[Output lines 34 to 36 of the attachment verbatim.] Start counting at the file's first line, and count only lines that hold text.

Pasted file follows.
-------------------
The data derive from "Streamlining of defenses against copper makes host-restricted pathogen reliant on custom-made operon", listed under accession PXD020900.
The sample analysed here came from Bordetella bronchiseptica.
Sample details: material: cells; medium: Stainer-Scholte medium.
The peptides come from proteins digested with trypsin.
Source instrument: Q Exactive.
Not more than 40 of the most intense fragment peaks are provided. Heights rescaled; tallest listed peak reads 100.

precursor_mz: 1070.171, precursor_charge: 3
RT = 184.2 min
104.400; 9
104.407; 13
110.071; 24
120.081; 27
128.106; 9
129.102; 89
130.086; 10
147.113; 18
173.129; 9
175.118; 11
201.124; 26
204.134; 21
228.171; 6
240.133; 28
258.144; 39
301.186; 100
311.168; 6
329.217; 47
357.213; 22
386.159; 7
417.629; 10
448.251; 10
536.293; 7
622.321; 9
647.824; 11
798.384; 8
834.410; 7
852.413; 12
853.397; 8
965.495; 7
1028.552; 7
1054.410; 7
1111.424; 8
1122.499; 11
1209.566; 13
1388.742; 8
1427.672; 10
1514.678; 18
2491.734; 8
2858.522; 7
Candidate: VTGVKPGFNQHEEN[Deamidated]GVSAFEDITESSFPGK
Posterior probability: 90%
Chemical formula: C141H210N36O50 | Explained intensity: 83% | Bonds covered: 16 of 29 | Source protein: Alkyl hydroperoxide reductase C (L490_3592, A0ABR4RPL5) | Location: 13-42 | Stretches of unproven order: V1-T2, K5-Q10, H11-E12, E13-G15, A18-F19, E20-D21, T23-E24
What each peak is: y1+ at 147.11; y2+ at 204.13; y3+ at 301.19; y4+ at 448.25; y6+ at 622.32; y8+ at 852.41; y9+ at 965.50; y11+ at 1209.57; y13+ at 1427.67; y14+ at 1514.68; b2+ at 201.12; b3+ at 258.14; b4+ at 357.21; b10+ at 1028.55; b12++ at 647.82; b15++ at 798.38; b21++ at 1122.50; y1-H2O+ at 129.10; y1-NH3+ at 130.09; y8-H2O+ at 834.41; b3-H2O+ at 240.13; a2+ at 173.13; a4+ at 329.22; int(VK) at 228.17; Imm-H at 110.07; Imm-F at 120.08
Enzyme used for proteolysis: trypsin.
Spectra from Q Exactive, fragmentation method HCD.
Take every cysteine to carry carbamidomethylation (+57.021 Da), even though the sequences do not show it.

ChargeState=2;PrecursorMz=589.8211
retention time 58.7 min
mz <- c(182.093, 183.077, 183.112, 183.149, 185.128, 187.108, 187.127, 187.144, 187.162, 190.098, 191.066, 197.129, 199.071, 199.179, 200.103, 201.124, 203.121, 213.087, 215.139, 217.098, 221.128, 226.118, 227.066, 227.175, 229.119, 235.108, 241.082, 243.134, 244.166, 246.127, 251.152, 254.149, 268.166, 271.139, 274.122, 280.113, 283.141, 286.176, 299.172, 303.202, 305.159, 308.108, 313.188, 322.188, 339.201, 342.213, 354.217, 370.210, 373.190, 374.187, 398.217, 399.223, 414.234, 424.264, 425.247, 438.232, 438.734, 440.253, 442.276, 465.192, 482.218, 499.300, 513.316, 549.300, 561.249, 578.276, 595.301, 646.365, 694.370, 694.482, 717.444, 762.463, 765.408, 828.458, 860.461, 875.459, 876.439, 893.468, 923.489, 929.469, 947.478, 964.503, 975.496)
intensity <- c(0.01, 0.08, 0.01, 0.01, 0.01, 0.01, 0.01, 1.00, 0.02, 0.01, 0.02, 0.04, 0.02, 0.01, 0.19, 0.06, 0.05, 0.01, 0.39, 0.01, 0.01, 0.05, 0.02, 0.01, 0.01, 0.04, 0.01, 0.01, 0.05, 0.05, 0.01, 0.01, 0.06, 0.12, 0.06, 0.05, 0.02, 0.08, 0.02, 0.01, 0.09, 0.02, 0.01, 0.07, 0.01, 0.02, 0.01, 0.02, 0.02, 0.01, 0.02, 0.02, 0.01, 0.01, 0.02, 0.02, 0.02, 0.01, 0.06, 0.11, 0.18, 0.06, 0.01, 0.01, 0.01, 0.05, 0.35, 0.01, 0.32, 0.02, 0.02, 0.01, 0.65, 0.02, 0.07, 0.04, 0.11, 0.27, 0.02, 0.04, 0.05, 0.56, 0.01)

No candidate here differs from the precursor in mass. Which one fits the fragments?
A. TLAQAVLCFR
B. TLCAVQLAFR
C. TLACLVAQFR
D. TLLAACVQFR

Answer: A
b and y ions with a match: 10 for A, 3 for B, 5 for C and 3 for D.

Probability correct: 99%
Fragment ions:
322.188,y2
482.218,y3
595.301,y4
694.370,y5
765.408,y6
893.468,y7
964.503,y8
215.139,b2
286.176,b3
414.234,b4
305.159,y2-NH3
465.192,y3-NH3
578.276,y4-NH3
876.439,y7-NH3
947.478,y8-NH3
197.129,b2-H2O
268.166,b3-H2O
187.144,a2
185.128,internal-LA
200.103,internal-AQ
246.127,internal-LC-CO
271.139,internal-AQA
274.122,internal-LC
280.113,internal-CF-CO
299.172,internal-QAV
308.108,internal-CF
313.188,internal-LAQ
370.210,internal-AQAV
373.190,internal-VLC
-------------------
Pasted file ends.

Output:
798.384; 8
834.410; 7
852.413; 12